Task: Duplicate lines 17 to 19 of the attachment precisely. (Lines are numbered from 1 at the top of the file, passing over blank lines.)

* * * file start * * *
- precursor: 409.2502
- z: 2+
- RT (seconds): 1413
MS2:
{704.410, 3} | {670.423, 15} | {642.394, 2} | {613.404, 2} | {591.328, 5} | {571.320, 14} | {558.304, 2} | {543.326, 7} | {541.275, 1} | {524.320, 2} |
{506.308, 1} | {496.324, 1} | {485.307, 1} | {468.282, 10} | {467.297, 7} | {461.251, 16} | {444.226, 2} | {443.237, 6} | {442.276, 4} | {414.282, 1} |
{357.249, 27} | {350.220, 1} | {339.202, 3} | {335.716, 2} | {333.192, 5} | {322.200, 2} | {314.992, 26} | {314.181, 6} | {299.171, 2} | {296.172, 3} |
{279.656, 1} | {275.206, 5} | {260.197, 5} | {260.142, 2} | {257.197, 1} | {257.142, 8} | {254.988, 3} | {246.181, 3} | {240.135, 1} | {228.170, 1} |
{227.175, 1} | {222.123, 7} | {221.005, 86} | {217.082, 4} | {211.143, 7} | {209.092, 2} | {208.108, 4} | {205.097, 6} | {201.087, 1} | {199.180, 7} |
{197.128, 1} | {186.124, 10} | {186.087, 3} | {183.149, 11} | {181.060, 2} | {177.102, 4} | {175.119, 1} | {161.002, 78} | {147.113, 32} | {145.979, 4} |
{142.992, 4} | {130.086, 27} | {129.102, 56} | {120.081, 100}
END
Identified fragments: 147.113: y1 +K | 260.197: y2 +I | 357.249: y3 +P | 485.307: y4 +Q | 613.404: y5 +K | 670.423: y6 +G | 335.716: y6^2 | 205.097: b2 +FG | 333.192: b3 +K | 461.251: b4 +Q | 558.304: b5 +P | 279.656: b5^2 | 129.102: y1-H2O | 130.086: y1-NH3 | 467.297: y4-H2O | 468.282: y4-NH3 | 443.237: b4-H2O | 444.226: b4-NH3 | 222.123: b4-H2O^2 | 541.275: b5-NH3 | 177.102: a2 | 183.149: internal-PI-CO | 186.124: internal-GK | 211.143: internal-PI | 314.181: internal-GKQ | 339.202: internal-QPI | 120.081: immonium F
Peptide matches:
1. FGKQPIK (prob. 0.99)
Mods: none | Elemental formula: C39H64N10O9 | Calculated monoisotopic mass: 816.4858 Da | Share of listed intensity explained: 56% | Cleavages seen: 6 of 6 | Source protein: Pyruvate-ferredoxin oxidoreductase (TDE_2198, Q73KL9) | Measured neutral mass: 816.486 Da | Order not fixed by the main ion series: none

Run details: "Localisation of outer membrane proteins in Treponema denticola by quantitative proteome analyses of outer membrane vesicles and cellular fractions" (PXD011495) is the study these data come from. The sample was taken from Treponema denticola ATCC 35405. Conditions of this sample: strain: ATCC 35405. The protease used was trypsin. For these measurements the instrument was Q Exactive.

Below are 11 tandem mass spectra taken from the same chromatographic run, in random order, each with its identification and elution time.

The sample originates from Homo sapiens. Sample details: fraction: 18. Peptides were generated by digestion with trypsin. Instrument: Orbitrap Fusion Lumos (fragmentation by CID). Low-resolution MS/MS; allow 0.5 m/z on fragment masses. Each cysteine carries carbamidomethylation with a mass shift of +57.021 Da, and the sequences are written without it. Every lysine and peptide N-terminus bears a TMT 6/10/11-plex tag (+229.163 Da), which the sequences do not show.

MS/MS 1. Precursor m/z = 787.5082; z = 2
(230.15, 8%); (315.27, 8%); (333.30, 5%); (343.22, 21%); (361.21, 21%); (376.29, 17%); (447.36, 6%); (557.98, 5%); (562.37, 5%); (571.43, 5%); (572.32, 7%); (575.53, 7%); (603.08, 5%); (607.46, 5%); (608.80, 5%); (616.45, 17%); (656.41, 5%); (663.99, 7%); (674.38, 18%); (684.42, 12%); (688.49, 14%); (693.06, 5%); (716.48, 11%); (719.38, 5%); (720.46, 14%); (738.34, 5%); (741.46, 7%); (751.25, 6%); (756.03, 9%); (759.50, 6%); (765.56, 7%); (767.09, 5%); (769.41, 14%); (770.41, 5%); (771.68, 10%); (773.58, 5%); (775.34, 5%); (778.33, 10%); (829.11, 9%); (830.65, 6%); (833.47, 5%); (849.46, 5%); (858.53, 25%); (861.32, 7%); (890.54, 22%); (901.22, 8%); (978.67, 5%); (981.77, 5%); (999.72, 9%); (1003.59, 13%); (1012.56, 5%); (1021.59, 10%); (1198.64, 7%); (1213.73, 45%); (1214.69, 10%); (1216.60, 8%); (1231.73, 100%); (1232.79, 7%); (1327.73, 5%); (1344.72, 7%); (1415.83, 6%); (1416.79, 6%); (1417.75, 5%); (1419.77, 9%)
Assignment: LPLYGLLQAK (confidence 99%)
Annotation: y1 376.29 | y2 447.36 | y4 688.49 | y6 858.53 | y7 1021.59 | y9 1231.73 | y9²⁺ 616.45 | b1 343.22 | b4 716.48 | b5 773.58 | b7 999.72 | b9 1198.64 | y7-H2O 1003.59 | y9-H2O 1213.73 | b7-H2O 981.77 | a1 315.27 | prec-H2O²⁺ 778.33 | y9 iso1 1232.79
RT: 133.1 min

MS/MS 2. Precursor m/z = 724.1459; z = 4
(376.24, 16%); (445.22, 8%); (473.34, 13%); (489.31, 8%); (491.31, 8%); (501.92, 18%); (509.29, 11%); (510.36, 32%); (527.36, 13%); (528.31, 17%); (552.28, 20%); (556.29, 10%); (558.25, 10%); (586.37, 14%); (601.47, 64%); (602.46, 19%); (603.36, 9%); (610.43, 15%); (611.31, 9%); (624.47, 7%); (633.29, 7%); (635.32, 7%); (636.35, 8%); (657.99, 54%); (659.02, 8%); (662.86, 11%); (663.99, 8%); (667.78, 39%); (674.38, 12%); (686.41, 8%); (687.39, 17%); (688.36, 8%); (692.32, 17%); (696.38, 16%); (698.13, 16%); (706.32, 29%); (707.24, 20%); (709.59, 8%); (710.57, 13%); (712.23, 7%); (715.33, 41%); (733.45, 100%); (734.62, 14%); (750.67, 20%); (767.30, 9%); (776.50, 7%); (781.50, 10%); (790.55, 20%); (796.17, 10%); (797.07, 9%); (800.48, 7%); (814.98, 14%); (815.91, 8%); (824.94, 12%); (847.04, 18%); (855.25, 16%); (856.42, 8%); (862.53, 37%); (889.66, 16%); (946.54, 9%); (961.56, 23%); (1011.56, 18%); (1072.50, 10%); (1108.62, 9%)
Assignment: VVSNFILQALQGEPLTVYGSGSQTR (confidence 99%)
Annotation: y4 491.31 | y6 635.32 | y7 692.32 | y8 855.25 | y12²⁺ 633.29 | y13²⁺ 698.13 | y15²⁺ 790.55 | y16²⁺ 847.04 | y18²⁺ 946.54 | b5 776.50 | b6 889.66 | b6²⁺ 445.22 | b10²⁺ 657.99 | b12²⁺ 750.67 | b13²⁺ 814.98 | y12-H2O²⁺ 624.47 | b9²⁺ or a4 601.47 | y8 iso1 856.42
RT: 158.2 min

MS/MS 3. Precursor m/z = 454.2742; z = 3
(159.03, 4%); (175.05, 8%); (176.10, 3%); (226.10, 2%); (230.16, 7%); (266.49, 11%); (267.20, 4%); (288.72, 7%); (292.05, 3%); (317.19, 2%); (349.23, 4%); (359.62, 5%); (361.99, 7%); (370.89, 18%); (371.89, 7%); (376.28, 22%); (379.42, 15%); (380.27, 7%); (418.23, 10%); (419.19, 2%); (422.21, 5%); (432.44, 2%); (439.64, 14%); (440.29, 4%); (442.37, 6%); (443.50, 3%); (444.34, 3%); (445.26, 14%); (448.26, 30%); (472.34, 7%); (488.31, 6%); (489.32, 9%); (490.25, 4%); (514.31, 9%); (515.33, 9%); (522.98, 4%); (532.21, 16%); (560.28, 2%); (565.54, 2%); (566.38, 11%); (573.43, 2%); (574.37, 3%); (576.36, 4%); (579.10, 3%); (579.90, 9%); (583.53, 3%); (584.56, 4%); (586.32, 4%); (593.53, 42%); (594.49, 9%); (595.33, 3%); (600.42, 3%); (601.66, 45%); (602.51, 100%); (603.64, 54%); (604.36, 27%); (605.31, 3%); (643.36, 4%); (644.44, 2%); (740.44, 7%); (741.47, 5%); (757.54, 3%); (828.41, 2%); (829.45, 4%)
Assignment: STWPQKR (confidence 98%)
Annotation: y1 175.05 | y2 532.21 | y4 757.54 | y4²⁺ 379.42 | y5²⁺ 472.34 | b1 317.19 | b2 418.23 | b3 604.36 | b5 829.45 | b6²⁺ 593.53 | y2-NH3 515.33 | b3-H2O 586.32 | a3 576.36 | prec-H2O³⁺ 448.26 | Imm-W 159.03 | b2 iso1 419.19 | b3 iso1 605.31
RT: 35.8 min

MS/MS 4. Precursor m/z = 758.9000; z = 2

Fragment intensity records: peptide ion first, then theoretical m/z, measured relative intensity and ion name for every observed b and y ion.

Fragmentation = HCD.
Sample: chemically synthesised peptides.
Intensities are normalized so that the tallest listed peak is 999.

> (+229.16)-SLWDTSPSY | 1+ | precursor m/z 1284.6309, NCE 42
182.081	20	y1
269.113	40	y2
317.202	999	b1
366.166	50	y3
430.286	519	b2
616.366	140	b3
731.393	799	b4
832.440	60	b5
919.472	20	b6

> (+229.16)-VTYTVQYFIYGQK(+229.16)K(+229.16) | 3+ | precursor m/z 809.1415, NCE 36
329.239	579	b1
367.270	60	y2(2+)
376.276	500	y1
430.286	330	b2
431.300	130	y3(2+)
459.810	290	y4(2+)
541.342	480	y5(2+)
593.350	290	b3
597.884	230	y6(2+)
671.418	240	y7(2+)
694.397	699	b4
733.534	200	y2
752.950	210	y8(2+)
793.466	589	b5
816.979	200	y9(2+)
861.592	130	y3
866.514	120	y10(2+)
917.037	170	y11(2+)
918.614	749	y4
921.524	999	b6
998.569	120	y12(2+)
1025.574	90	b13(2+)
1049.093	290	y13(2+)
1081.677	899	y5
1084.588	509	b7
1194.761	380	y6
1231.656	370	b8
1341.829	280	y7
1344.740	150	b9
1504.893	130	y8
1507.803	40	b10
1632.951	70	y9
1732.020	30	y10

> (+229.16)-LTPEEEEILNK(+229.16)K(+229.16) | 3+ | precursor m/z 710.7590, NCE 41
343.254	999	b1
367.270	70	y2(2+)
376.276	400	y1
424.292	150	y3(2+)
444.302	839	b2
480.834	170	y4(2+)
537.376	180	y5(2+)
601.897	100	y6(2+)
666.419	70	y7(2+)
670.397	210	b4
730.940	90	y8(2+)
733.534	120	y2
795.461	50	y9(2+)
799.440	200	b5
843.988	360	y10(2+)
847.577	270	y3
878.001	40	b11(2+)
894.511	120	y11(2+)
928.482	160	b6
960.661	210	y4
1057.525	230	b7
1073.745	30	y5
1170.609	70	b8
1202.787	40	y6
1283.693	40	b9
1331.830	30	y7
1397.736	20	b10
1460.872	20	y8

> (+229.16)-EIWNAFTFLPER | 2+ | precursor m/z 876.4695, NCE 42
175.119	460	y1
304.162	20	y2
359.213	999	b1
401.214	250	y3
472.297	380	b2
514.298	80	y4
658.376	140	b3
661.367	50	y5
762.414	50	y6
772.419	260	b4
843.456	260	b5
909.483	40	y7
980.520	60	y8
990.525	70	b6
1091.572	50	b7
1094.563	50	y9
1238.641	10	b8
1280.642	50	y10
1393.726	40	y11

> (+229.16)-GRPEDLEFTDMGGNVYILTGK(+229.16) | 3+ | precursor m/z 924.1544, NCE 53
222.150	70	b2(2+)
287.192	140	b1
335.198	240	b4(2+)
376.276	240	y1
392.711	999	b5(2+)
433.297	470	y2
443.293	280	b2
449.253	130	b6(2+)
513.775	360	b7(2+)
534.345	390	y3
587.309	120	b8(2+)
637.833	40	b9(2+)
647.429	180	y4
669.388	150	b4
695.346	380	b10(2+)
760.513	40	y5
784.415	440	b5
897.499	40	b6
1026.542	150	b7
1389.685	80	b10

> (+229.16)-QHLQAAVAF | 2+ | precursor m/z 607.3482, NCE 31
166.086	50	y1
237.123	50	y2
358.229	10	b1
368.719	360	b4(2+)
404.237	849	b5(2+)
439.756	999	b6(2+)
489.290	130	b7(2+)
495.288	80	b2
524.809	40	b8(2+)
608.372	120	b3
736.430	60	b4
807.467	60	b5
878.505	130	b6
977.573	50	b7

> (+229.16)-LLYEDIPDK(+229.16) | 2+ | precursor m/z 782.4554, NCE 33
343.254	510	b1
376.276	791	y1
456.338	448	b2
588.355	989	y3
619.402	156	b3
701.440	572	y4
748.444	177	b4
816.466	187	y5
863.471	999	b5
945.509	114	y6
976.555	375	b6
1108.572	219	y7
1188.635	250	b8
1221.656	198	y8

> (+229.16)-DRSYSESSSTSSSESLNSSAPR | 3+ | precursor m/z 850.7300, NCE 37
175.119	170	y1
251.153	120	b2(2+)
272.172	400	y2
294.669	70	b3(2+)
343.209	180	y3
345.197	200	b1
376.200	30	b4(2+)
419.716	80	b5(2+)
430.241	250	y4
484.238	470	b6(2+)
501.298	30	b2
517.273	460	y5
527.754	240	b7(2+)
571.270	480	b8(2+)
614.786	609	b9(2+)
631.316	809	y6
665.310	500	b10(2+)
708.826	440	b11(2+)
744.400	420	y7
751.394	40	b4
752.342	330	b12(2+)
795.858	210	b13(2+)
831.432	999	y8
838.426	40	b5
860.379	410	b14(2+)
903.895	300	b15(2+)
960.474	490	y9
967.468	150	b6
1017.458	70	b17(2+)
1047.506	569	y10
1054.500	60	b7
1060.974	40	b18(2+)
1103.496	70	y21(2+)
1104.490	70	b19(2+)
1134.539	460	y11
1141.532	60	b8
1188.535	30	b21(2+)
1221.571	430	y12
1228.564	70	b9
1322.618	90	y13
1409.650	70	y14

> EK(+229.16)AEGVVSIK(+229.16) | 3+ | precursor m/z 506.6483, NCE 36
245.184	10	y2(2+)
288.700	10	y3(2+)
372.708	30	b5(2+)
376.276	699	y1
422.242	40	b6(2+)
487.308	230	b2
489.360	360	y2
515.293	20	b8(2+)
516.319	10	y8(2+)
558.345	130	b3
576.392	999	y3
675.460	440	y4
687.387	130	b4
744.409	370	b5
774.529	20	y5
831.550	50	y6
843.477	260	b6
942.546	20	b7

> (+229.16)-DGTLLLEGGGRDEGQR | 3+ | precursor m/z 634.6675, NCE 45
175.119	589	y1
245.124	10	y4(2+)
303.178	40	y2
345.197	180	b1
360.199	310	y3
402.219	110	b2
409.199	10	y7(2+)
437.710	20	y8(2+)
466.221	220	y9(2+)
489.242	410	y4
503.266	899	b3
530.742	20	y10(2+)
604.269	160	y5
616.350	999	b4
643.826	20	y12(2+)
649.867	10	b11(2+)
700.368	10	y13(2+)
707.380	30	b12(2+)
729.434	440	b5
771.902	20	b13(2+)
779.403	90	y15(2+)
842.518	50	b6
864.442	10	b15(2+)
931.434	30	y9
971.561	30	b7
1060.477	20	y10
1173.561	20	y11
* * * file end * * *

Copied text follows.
Run details: "Localisation of outer membrane proteins in Treponema denticola by quantitative proteome analyses of outer membrane vesicles and cellular fractions" (PXD011495) is the study these data come from. The sample was taken from Treponema denticola ATCC 35405. Conditions of this sample: strain: ATCC 35405. The protease used was trypsin. For these measurements the instrument was Q Exactive.

Below are 11 tandem mass spectra taken from the same chromatographic run, in random order, each with its identification and elution time.

The sample originates from Homo sapiens. Sample details: fraction: 18. Peptides were generated by digestion with trypsin. Instrument: Orbitrap Fusion Lumos (fragmentation by CID). Low-resolution MS/MS; allow 0.5 m/z on fragment masses. Each cysteine carries carbamidomethylation with a mass shift of +57.021 Da, and the sequences are written without it. Every lysine and peptide N-terminus bears a TMT 6/10/11-plex tag (+229.163 Da), which the sequences do not show.